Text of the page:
The legacy of power baseball


 
   

BASH BROTHERS

A Legacy Subpoenaed

Foreword by Fay Vincent
 
288 pages; 6" x 9" ; 10 b&w photos

HARDCOVER
$26.95   $21.56
Available: May 2008
978-1-59797-178-2


Description:

Mark McGwire and Jose Canseco—the Bash Brothers—ushered in a new era of muscle-bound power hitters in baseball in the late 1980s. Suddenly balls were flying out of the parks like never before, and the rest of baseball stood up, took notice, and followed suit. Baseball’s bodybuilding revolution, with its resultant steroid infestation, was here to stay, and many experts today point to these two players as a large reason why.

Author Dale Tafoya has interviewed more than 150 teammates, coaches, scouts, and friends who knew McGwire and Canseco during that era, including former A’s general manager Sandy Alderson, former team president Roy Eisenhardt, former commissioner Fay Vincent, Hall-of-Fame closer Dennis Eckersley, and 2004 Ford C. Frick award-winning legendary broadcaster Lon Simmons. They provide first-person commentary on what living and playing with the larger-than-life duo was like, and relate the shock and awe that followed both players and the team as well.

Tafoya also investigates the players’ pre-Oakland careers, how they exploded upon reaching the majors with the A’s, and what happened when the two moved on. While Canseco has admitted his steroid use, McGwire ducked the question when Congress asked about his use by saying, “I am not here to discuss the past.” Tafoya investigates the claims of each.

The Bash Brothers revolutionized baseball; Tafoya discusses whether it was for better or for worse and paints a colorful portrait of the duo’s rise to popularity and their ensuing exposure and shame. Bash Brothers: A Legacy Subpoenaed is the first book to fully investigate how these two players helped shape baseball for years to come.

About the Author(s)/Editor(s)

Growing up in the San Francisco Bay area, Dale Tafoya witnessed the Bash Brothers electrify crowds with majestic, game-swaying home runs. Tafoya has written baseball articles for several newspapers, magazines, and websites since 2000 and was awarded the 2004 Best Sports Feature Story in Northern California by the Journalism Association of Community Colleges. He is now a freelance journalist and lives in the San Francisco Bay Area.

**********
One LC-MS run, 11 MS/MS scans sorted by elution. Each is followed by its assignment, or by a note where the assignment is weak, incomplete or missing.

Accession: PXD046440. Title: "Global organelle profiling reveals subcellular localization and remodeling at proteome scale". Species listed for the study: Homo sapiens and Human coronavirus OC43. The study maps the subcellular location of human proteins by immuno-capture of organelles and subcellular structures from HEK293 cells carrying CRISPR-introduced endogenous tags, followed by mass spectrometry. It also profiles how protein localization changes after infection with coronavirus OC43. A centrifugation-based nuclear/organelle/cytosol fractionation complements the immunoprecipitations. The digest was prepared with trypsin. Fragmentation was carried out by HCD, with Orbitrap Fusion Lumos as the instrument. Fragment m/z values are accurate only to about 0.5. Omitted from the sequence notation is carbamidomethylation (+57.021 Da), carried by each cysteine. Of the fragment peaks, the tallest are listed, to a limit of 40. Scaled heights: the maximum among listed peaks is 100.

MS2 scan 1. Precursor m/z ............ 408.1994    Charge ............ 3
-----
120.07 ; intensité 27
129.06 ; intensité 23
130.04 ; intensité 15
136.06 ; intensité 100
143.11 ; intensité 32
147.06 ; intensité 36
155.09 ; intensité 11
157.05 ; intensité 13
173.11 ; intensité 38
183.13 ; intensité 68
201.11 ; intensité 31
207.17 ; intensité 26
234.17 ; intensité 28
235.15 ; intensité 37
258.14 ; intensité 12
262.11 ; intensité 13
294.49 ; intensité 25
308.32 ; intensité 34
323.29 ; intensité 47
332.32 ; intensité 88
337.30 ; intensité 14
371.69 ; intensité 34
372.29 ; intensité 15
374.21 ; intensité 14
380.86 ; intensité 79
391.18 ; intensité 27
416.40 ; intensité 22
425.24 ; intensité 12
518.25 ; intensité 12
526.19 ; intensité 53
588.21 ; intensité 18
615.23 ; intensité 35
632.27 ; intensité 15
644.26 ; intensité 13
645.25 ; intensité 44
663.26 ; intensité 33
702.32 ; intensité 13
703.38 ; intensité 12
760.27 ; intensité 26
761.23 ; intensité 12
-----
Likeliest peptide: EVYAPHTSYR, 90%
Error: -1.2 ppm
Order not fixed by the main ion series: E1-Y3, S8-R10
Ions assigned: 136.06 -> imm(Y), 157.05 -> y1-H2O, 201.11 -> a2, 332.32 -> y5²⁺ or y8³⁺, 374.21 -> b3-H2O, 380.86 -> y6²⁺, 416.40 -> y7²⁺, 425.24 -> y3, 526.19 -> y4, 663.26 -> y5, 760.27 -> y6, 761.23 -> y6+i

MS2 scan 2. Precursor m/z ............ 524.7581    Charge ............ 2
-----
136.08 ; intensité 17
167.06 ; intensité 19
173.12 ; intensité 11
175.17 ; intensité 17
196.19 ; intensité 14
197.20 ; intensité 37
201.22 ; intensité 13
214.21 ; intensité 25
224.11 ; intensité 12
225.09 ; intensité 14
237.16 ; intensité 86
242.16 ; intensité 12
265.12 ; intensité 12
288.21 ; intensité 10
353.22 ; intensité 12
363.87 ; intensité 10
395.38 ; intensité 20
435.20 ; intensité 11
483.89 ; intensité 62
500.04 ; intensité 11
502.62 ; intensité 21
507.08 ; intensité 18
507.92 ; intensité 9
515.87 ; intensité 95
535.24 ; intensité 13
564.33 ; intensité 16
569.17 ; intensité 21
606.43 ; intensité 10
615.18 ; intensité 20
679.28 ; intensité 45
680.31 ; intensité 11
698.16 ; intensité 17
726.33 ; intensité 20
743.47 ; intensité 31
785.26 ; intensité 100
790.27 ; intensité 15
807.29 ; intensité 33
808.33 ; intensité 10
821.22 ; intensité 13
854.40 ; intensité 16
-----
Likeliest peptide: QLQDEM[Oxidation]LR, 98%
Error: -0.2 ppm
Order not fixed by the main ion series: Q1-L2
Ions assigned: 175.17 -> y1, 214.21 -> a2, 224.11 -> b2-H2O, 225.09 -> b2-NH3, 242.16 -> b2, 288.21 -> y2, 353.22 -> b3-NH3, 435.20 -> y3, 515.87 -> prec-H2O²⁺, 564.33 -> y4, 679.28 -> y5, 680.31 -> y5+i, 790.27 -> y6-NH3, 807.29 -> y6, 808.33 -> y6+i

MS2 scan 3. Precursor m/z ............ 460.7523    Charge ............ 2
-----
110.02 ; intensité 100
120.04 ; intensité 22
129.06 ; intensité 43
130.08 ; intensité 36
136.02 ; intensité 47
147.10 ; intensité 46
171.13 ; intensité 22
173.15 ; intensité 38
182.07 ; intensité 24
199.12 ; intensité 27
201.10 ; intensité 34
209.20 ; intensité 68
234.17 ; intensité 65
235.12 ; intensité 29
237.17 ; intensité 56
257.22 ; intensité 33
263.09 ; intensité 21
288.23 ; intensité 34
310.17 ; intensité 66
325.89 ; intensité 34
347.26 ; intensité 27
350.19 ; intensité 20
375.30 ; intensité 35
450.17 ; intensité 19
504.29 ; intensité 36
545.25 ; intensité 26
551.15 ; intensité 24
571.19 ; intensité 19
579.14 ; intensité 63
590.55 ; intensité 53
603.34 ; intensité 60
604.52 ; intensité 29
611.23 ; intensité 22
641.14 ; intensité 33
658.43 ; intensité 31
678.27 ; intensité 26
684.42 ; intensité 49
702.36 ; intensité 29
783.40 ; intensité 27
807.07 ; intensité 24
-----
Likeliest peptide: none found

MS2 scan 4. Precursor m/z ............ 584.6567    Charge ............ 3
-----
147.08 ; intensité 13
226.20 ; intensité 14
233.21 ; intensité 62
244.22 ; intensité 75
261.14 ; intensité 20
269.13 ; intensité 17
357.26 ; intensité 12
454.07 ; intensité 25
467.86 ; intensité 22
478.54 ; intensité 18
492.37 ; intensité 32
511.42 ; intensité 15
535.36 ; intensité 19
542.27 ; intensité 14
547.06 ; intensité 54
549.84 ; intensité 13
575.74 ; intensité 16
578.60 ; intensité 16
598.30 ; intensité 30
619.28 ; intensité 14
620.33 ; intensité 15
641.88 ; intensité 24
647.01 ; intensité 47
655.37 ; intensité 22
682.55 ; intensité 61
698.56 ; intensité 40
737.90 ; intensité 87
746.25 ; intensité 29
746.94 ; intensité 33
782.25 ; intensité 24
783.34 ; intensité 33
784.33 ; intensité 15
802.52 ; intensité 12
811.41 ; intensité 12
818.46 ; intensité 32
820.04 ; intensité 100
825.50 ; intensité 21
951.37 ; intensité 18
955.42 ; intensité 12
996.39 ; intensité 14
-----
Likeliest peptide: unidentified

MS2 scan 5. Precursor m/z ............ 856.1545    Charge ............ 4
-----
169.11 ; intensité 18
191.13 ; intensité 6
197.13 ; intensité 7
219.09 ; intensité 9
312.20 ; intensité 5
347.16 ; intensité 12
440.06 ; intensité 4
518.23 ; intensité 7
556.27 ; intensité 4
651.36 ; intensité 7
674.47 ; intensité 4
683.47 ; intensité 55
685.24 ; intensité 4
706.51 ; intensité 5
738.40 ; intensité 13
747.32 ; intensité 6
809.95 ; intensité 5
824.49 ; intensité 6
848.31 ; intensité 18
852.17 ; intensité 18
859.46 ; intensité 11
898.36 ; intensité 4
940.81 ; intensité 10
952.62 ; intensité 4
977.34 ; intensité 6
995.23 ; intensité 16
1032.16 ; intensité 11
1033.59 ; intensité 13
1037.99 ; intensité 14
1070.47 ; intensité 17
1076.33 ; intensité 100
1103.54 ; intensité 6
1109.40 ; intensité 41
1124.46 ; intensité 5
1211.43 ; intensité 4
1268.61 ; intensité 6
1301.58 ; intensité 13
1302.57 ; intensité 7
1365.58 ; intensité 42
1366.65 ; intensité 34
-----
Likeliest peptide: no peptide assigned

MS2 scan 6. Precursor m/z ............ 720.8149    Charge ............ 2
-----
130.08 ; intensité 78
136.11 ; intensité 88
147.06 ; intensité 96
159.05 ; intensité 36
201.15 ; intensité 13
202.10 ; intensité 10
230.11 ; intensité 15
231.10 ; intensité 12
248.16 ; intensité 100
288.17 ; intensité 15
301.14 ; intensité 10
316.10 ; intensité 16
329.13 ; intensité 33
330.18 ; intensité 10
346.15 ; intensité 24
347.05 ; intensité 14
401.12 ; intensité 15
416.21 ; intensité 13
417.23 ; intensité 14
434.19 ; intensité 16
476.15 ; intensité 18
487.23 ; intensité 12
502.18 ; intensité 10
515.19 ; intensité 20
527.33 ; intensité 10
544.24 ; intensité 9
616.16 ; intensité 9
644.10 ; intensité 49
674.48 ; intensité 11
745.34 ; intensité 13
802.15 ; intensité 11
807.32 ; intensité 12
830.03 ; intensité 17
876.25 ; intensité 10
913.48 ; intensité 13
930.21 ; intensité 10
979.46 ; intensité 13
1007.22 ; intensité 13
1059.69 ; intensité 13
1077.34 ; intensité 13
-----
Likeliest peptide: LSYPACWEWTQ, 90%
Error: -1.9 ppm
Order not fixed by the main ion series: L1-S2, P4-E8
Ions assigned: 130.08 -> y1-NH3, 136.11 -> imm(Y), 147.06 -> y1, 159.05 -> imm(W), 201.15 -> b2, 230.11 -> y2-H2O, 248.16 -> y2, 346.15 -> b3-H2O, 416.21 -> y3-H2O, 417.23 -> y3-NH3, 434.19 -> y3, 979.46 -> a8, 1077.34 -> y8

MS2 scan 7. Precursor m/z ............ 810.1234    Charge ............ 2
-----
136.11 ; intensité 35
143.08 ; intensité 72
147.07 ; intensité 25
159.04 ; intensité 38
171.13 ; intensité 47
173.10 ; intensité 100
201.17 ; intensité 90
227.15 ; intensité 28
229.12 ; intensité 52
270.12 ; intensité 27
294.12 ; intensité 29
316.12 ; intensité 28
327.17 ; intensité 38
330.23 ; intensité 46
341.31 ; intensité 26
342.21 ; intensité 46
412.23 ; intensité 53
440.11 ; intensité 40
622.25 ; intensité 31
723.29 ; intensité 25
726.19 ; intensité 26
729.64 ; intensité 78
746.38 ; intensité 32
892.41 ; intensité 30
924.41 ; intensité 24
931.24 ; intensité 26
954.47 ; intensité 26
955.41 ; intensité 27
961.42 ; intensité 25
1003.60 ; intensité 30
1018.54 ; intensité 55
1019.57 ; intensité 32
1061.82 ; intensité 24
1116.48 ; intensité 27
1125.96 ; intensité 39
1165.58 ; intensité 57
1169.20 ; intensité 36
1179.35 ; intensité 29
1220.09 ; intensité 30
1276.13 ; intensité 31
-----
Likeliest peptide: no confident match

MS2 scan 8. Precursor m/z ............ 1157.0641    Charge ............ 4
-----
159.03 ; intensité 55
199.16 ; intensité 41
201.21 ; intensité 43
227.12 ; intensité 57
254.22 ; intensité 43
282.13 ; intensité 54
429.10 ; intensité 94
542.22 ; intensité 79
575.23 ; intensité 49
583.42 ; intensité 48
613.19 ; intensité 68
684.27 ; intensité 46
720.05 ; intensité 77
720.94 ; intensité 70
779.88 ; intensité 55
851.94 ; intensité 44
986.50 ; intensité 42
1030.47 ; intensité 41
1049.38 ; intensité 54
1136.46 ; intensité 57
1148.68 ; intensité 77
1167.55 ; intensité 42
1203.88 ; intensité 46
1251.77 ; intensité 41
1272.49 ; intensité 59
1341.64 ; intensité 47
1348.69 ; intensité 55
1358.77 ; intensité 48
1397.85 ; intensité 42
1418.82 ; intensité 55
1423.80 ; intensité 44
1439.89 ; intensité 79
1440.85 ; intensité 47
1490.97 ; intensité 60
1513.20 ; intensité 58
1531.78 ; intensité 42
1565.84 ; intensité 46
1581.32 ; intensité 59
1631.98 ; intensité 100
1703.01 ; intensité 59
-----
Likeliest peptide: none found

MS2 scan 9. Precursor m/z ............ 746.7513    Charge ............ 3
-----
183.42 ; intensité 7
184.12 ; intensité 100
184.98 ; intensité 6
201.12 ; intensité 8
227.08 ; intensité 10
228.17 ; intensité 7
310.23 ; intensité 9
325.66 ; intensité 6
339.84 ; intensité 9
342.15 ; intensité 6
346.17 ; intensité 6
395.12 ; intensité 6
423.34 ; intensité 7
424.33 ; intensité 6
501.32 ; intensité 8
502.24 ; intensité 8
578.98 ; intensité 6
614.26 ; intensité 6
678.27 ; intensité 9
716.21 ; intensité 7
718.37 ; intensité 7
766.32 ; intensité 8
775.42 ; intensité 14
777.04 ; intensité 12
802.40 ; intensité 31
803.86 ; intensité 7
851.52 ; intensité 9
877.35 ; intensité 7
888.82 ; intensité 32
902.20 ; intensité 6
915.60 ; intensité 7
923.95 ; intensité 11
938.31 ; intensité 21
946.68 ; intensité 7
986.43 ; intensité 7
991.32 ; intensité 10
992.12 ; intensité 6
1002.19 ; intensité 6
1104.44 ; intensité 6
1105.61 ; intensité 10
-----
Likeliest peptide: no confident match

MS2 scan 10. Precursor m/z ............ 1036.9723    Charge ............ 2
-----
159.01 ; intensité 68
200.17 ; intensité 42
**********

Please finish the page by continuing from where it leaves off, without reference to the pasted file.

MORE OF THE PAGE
Francis Thomas "Fay" Vincent, Jr. (born May 29, 1938 in Waterbury, Connecticut) is a former entertainment lawyer and sports executive who served as the 8th commissioner of Major League Baseball from September 13, 1989 to September 7, 1992.

Reviews/Endorsements:

"Bash Brothers is a gritty, edgy, well-researched chronicle of the rise and fall of Mark McGwire and Jose Canseco. Tafoya grabs hold of the subject and doesn't let go until every question is answered."
Jeff Pearlman, author of Boys Will Be Boys: The Glory Days and Party Nights of the Dallas Cowboys Dynasty

"Tafoya has done what seems to be fairly exhaustive research and interviews, and the book presents a fairly meaty picture of a tumultuous time in baseball that is already being shoved by some into the mists of forgotten memory...[It] will be an incredible resource for historians and writers 20 and 50 years down the road who are still trying to make sense of it all."
www.whyilikebaseball.com

“Takes the inside story to the fans…but maintains objectivity about the actions of José Canseco and Mark McGwire.”
Book News, Inc., November 2008

“…this exhaustive account will be fresh to even the most seasoned of fans.”
Orlando Sentinel, June 24, 2008

“Incisive and compelling…a must-read…Tafoya tells their story in exquisite detail”
The Modesto Bee, June 19, 2008

"...a real work of journalism...a remarkable 'inside' work told in straightforward fashion, with some intriguing information and anecdotes about McGwire and Canseco."
Oakland Tribune, June 2, 2008

"Given our newfound chemical knowledge about baseball, the Bash Brothers era of the Oakland A's has cried out for a retrospective. Dale Tafoya has answered the cry. This is a no-nonsense, non-judgmental, well-reported book."
Mark Purdy, sports columnist, San Jose Mercury News

"The Bash Brothers, Jose Canseco and Mark McGwire, are a human drama--or tragedy--starting as symbols of a new power surge in baseball and morphing into symbols of the steroids era. Dale Tafoya has captured the whole story in his engrossing book."
Glenn Dickey, San Francisco Examiner columnist

"Dale Tafoya takes us back to a wonderfully enchanting time in baseball, particularly in the Bay Area--and, with exacting detail, tells the story we all missed."
Bud Geracie, sports editor, San Jose Mercury News

"Wow! This was a trip through Memory Lane for me. A true blast from the past! The 1980s brought back to life; Jose and Big Mac, warts, glory and all. The transformation of McGwire from choir boy to Hells Angel. Canseco's ego was almost too big for the book, but Dale Tafoya harnessed it. Great work!"
Steven Travers, author of A's Essential and Barry Bonds: Baseball's Superman

"Rather than merely bashing the Bash Brothers—easy targets with their surreal size and steroid-fueled careers—Dale Tafoya treats them with a more gracious account of their deeds and misdeeds than they themselves have offered. By hewing to objectivity, Tafoya does the best job so far of trying to understand what motivated Mark McGwire and Jose Canseco during their dramatic rise and fall, from wildly popular superstars to disgraced outcasts who took baseball down a sordid path."
Steve Wilstein, former Associated Press sportswriter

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